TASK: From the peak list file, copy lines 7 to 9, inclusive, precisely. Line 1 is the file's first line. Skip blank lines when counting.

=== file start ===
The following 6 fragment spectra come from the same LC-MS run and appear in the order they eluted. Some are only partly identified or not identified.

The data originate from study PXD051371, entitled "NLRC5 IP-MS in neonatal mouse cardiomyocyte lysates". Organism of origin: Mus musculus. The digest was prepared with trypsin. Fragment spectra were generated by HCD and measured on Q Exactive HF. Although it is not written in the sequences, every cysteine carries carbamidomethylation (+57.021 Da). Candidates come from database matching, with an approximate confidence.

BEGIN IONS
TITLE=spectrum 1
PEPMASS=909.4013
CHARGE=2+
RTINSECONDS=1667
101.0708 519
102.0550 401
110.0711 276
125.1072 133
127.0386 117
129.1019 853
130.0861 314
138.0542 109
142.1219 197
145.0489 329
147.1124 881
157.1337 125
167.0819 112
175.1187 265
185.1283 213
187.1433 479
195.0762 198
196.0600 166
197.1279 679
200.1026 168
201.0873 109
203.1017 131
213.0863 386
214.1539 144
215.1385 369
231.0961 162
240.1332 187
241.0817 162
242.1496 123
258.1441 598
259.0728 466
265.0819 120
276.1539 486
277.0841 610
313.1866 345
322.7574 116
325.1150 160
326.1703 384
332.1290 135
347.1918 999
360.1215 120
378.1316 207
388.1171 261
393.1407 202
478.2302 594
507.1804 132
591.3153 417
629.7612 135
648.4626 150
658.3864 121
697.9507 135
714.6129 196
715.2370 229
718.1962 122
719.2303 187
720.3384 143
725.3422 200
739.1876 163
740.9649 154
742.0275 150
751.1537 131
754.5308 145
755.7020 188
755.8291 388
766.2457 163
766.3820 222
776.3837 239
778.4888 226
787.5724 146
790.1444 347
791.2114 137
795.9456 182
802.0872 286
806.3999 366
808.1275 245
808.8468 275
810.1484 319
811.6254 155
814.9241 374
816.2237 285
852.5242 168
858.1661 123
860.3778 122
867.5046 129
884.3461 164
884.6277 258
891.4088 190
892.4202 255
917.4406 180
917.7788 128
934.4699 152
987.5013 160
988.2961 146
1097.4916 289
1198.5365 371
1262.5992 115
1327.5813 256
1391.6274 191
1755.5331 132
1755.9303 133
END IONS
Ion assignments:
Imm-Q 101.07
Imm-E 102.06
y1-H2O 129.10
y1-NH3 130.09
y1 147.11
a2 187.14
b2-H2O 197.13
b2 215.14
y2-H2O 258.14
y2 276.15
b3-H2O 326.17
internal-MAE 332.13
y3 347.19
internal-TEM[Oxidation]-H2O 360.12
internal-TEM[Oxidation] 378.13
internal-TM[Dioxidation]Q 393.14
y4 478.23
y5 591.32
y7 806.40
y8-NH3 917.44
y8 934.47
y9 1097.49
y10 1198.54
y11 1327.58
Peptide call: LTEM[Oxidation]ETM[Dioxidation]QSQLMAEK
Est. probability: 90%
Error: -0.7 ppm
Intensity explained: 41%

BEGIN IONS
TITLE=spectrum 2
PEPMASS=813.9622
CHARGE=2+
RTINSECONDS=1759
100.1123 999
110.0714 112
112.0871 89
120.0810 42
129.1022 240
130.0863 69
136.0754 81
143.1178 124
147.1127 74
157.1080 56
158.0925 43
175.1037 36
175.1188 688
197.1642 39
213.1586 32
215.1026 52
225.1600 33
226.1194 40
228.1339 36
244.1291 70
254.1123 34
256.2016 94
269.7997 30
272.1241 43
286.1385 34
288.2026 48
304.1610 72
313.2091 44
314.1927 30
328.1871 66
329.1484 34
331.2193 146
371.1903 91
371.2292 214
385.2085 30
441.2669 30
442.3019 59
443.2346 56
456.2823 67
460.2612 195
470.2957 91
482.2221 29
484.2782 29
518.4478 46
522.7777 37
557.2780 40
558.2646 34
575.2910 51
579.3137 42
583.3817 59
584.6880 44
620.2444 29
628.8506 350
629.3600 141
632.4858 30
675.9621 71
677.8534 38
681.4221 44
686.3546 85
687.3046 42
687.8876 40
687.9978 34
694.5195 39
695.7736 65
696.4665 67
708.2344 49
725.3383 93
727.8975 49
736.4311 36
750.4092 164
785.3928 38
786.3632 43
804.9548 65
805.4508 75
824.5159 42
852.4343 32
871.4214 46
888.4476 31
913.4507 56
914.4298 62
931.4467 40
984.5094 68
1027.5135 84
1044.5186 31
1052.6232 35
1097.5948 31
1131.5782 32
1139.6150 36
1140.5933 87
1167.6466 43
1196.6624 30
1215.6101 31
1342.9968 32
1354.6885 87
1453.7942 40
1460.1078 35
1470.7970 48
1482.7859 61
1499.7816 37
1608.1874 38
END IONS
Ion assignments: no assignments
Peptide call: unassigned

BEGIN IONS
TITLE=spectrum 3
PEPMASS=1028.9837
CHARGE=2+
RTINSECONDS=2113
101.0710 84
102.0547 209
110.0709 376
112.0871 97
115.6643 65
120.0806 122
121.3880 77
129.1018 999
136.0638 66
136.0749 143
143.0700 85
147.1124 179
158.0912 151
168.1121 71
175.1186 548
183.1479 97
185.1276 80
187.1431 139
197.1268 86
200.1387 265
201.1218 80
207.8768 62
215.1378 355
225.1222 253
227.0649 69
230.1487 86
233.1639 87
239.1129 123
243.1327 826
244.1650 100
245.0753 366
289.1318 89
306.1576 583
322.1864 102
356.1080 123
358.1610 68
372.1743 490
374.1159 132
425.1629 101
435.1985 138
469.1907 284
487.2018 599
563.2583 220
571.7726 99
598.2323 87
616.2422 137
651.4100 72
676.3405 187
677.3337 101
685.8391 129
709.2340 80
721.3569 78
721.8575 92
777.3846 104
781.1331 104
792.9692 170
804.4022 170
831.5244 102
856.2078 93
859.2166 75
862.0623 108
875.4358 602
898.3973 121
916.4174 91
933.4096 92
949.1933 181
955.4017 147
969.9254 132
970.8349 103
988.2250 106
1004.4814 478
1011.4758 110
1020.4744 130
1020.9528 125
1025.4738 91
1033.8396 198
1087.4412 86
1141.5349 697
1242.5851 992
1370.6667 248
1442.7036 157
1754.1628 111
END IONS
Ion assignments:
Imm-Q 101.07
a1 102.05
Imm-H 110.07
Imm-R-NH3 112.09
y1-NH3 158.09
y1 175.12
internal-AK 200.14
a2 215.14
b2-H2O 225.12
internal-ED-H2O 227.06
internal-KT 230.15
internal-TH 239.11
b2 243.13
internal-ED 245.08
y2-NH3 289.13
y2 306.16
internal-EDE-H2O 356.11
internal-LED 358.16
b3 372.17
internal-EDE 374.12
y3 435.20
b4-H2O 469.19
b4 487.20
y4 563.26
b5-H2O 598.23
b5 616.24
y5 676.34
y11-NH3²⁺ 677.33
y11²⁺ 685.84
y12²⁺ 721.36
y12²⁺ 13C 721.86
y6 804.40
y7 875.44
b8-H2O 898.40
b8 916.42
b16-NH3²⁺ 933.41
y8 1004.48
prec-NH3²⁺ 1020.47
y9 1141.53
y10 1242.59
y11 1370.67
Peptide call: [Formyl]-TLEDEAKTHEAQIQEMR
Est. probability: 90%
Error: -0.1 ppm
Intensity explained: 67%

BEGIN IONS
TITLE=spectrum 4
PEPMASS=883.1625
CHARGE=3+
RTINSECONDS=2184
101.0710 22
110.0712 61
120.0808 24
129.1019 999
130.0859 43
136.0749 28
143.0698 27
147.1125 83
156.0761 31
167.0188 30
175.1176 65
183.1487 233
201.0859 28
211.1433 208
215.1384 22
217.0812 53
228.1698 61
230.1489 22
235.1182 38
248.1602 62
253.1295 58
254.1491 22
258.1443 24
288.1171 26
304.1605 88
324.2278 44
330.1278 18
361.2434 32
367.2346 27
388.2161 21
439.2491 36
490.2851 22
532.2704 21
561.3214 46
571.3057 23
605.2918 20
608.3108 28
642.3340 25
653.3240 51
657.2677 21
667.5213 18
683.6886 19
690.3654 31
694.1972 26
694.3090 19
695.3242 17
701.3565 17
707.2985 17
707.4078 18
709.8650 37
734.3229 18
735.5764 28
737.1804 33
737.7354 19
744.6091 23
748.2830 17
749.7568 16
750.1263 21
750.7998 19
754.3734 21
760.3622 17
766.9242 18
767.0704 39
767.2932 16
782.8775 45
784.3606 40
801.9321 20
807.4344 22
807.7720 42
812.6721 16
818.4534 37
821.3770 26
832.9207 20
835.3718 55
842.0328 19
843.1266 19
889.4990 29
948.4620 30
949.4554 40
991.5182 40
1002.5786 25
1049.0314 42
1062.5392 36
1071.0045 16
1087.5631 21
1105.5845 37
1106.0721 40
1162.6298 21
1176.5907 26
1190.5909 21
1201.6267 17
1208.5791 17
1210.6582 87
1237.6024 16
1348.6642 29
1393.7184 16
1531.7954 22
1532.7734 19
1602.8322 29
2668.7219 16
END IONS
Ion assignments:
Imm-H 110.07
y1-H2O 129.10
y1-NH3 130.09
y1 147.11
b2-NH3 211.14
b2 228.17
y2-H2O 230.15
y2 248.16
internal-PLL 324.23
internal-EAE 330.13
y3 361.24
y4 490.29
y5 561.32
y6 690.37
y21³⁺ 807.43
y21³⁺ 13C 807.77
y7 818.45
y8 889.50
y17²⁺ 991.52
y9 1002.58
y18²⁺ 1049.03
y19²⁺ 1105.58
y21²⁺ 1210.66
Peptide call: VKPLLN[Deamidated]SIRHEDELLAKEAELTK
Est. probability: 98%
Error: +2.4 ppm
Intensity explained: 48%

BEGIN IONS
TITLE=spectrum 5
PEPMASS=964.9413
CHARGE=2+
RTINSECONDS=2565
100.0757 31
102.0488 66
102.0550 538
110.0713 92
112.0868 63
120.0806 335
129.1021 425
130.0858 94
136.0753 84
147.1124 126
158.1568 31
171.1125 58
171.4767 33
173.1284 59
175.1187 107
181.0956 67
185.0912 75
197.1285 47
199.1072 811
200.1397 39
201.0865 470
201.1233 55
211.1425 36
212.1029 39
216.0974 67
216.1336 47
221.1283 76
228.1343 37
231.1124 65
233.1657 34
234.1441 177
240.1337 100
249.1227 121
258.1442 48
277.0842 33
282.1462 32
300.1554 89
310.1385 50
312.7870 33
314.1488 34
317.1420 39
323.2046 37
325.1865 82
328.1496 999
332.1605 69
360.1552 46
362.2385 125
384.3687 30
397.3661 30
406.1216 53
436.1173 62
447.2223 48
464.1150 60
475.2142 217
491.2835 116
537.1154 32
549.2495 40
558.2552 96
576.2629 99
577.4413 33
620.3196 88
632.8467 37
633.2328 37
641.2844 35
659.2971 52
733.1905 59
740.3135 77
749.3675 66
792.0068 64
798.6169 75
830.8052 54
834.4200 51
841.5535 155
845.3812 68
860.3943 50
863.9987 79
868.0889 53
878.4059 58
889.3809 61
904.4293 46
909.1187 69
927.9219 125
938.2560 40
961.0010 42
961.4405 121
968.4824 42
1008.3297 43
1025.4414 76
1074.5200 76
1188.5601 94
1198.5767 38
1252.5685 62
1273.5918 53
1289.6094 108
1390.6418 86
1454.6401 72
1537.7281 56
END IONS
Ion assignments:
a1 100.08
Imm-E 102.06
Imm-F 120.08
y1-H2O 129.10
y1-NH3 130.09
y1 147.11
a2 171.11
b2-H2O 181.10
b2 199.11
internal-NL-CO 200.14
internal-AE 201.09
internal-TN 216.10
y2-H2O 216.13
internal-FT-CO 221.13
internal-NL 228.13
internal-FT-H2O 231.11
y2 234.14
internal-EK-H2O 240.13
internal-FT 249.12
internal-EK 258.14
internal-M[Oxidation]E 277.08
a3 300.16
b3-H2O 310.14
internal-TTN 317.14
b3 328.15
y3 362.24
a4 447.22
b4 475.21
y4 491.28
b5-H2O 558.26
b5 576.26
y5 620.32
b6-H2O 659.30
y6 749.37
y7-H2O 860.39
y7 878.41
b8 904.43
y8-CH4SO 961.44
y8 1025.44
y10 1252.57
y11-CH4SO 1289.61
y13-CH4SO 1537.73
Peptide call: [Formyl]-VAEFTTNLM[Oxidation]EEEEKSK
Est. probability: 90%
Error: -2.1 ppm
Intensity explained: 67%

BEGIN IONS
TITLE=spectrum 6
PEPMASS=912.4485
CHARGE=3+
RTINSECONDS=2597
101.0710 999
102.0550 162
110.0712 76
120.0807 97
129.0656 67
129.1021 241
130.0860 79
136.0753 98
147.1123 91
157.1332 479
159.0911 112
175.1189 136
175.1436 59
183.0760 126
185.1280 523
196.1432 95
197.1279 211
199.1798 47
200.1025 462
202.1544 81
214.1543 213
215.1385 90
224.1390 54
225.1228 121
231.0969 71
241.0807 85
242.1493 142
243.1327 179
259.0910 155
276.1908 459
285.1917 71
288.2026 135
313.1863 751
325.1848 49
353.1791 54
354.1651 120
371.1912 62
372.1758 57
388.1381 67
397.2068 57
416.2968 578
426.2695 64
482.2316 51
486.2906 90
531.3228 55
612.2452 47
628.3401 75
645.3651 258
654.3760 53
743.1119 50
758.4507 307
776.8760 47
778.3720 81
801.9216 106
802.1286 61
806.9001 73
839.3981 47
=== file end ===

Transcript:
RTINSECONDS=1667
101.0708 519
102.0550 401